During: The very first reading is generally for enjoyment. The teacher points to each word as it is read. Students are asked to follow along “with their eyes.” Read the text as naturally as possible, phrased and fluent, though you may choose to slow the pace just a little for students to join in. Model realistic reactions to the text and use appropriate voice intonation. Again, the teacher may pause from time to time asking students to predict a word, phrase or to make predictions about what is happening. During the read, the teacher may ask students to confirm their predictions by asking, “Were you right/correct?” After: After reading, the teacher can take students back to the point of making predictions, whether at the word or story level, and ask how they knew they were right or how they knew if their prediction wasn’t quite correct.
Giving students this chance to talk about their thinking is very powerful and ensures their full participation. The teacher asks open-ended questions and helps students build connections to the text by activating students’ prior knowledge to the theme or main idea of the book. The second and subsequent readings allow for the students to chime in with now familiar words and phrases. In some cases, students and teachers can take turnsreading (e.g., the teacher reads the left side and students read the right side). Other ways to extend the Shared Reading experience can be found in the Extending Shared Reading section.


Shared Reading Resources:

• The pointer may be used in guiding the reading, pointingto the words as they are read, though it is important thatthe teacher or other experienced reader model reading with phrased fluency. Avoid the tendency to read word by word. In rereading of familiar text, students may be called upon to use the pointer during reading or to point out specific words being studied.

• Highlight with a yellow marker or highlighter pen the repetitive words, repetitive phrases, or frequently occurring words that the students already know. This can be accomplished with the students or prepared ahead of time.

• Have students read the highlighted words or phrases after the second or third reading, while the teacher reads the other words.

• Cover up (Post-It sheets work very well) to mask key portions of the text to focus on vocabulary or specific aspects of print, such as the beginning of a few words that support the learning objective or teaching point.

• The teacher can use a file card, running it over the top of the print as if to push the words (though not too fast), encouraging students to read the words with a faster pace moving away from word by word reading.


Extending Shared Reading:

• During subsequent rereading of familiar text in the shared reading experience, a teacher may invite students to revisit the enlarged text for different purposes, one of which is to learn about letters or words. This brief attention to the way letters and words work in the construction of a message gives students new insight to bring to their independent reading (Fountas & Pinnell, 1996).

• Displaying the titles of the shared reading books can be very motivational to emergent readers with the caption: “Books We Have Read Together!”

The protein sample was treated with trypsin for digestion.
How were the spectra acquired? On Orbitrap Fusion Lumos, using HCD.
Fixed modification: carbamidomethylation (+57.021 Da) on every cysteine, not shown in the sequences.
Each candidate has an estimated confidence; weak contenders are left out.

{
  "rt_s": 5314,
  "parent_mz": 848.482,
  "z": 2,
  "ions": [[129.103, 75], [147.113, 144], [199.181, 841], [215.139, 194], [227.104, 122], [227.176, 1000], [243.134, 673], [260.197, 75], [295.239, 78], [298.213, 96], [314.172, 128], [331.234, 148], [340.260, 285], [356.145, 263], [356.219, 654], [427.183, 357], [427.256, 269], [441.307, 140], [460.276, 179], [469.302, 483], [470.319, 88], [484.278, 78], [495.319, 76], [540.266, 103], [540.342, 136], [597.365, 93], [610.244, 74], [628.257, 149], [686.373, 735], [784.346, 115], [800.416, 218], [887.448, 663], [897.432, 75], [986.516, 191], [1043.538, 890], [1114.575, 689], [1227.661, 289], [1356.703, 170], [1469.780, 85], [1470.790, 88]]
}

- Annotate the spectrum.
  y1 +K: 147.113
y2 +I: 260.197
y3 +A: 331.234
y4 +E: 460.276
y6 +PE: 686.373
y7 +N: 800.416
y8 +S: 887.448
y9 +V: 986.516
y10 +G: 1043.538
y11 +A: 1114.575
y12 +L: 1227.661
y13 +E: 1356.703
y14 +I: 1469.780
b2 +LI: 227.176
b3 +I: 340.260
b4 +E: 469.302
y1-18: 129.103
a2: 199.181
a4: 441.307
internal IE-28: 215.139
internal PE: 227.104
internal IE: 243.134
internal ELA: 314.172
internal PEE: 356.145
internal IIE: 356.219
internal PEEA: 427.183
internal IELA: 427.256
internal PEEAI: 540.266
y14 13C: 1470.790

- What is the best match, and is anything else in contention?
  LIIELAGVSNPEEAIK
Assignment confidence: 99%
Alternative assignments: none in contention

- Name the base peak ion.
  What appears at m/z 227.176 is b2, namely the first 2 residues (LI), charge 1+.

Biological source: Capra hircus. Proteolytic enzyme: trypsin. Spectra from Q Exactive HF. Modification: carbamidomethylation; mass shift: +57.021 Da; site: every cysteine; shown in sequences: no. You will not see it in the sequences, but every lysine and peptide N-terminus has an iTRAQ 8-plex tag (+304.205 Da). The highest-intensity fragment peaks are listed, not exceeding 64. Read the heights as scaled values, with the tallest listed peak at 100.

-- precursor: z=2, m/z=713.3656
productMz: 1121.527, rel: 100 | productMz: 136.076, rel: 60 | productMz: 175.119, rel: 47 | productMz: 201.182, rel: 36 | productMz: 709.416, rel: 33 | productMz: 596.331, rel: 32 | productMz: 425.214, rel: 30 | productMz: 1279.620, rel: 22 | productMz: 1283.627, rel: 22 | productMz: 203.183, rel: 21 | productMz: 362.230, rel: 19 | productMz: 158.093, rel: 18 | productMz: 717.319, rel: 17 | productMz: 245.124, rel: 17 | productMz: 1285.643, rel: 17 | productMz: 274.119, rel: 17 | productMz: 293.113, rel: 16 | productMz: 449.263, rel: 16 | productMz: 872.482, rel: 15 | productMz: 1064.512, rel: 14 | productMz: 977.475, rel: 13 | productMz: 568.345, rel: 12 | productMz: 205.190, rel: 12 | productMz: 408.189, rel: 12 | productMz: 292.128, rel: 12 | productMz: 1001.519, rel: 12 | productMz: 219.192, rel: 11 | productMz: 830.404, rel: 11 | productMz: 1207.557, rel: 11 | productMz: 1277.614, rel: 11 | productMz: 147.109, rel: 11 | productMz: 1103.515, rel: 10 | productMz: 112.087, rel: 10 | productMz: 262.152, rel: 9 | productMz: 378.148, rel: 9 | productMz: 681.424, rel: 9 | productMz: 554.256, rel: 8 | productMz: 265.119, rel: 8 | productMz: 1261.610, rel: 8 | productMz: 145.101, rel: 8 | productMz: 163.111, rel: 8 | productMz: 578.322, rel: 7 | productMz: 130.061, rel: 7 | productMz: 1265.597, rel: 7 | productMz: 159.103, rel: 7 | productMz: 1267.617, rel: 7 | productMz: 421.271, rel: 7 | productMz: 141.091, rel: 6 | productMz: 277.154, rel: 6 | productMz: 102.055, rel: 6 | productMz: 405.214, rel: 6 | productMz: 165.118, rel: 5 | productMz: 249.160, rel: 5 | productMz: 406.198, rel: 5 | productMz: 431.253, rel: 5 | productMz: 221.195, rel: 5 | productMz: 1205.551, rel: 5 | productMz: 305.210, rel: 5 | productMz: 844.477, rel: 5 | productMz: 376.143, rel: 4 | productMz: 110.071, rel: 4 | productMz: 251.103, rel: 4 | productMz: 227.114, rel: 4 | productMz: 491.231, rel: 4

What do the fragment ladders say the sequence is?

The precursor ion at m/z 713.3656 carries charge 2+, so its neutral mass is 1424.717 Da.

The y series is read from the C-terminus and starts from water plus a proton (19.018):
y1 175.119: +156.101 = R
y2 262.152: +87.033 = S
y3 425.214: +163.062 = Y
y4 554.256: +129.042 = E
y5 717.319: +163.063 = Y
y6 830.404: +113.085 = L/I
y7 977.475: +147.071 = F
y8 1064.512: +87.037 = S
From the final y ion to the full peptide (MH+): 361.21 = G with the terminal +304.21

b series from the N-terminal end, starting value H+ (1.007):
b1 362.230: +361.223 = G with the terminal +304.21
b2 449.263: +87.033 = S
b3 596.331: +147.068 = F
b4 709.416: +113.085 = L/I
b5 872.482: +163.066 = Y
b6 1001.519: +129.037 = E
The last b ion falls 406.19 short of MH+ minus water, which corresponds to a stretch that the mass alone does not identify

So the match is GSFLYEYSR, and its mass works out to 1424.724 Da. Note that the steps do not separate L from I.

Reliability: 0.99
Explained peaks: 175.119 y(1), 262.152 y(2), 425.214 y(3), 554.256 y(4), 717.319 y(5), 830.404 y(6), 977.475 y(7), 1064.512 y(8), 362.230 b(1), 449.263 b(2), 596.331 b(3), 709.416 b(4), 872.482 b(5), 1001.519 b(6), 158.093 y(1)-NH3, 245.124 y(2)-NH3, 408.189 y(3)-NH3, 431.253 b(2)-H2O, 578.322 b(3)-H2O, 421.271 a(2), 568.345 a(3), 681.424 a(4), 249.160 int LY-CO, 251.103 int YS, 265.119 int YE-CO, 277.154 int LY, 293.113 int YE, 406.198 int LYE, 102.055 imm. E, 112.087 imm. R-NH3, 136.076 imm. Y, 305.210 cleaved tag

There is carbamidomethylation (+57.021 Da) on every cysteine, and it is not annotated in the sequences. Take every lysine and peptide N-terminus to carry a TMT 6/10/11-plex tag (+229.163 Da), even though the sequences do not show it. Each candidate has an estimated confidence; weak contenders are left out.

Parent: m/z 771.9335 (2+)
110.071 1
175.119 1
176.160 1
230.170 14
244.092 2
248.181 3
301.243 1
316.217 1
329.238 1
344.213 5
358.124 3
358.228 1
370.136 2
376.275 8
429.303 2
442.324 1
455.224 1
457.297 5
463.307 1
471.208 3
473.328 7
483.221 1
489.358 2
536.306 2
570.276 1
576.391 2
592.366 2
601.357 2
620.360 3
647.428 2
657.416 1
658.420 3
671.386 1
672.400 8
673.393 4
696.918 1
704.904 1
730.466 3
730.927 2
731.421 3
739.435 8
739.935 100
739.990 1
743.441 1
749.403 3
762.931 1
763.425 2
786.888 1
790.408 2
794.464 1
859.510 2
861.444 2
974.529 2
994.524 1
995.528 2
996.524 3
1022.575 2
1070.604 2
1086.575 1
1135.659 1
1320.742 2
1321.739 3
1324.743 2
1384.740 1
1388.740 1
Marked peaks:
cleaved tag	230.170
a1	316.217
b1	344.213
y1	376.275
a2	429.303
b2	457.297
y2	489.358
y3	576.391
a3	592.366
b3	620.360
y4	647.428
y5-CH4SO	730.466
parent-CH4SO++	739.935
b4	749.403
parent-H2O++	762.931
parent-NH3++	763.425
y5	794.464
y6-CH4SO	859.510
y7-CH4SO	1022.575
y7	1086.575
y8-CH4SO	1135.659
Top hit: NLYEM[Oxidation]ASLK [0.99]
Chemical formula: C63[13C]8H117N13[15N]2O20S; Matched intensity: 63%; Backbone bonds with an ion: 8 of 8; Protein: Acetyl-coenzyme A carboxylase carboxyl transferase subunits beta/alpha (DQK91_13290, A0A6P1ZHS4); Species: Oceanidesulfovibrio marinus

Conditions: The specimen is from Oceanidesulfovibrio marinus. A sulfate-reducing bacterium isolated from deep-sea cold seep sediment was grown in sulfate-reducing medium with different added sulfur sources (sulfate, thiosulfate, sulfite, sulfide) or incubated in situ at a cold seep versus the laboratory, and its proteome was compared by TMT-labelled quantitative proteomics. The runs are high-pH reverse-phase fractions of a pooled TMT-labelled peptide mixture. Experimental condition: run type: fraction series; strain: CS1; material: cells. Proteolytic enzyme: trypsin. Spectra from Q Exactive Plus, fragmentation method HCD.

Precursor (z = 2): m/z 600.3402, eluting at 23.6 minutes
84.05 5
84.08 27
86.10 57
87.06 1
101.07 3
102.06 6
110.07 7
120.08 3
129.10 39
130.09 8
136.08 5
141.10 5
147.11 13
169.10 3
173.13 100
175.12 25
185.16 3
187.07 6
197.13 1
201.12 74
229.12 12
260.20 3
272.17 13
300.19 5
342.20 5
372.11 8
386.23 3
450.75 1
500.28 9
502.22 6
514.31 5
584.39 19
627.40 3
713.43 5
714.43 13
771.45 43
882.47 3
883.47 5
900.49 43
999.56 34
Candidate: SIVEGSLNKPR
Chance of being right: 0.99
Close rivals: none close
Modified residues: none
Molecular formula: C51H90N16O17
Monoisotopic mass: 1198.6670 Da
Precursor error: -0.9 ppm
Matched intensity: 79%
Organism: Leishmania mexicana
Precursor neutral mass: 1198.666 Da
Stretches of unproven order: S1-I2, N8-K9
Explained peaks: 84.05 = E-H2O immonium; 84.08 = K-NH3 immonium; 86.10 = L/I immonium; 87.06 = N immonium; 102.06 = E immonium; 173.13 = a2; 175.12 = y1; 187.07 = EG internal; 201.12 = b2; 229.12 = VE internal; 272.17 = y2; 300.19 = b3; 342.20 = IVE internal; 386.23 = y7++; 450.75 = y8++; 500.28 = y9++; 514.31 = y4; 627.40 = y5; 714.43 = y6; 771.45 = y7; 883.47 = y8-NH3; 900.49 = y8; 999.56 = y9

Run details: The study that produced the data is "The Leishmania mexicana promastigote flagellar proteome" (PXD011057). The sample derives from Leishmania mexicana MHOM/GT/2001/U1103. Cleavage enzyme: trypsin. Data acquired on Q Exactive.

• Once read, the shared reading books may be kept in an area accessible to students for independent and familiar rereading by students.

• Write the story, or a portion of the story, on sentence strips so that students can retell or build the story by putting the strips in order (McCracken & McCracken, 1995).

• Assign students roles by giving them index cards labeled with each character’s name. The students then wear the role tag and act out the story as a creative drama activity (Fisher & Medvic, 2000).

• Have students write a big book that extends from the storyline by predicting what would happen next if the story were to continue.

• Create puppets for role-playing so that students can dramatize and become the characters (Fisher & Medvic, 2000).

• Have the students draw a picture of a favorite scene or character from the story.

• New stories can be created or produced by the students using the same theme or sentence/language pattern of the book that has been



Clay, M. M. (1995). Reading recovery: A guidebook for Teachers in Training. Auckland
Fisher, B., & Medvic, E.F. (2000). Perspectives on shared reading: Planning and practice.
Portsmouth, NH: Heinemann.

Fountas, Irene C. and Pinnell, Gay Su. (1996). Guided Reading, Good First Teaching for All
Children. Portsmouth, NH: Heinemann

Lyons, C., Pinnell, G.S. (2001). Systems for Change in Literacy Education: A guide to
professional development, Portsmouth, NH: Heinemann

McCarrier, A., Pinnell, G.S., & Fountas, I. C. (2000). Interactive writing: how language & literacy come together, K-2. Portsmouth, NH: Heinemann

McCracken, M.J., & McCracken, R.A. (1995). Reading, writing, and language (2nd ed.). Winnipeg Manitoba Canada: Peguis.

Mooney, M. (1990). Reading To, With, and By Children. Katonah, NY: Richard C. Owen, Publishers, Inc.

Routman (2000) Conversations. Portsmouth, NH: Heinemann

Ruddell, R.B. (1999). Teaching children to read and write: Becoming an influential teacher (2nd ed.). Needham Heights, MA: Allyn and Bacon.

Taberski, S (2000). On Solid Ground strategies for teaching reading K-3. Portsmouth, NH: Heinemann

Weaver, C. (1994). Reading Process and Practice. Portsmouth, NH: Heinemann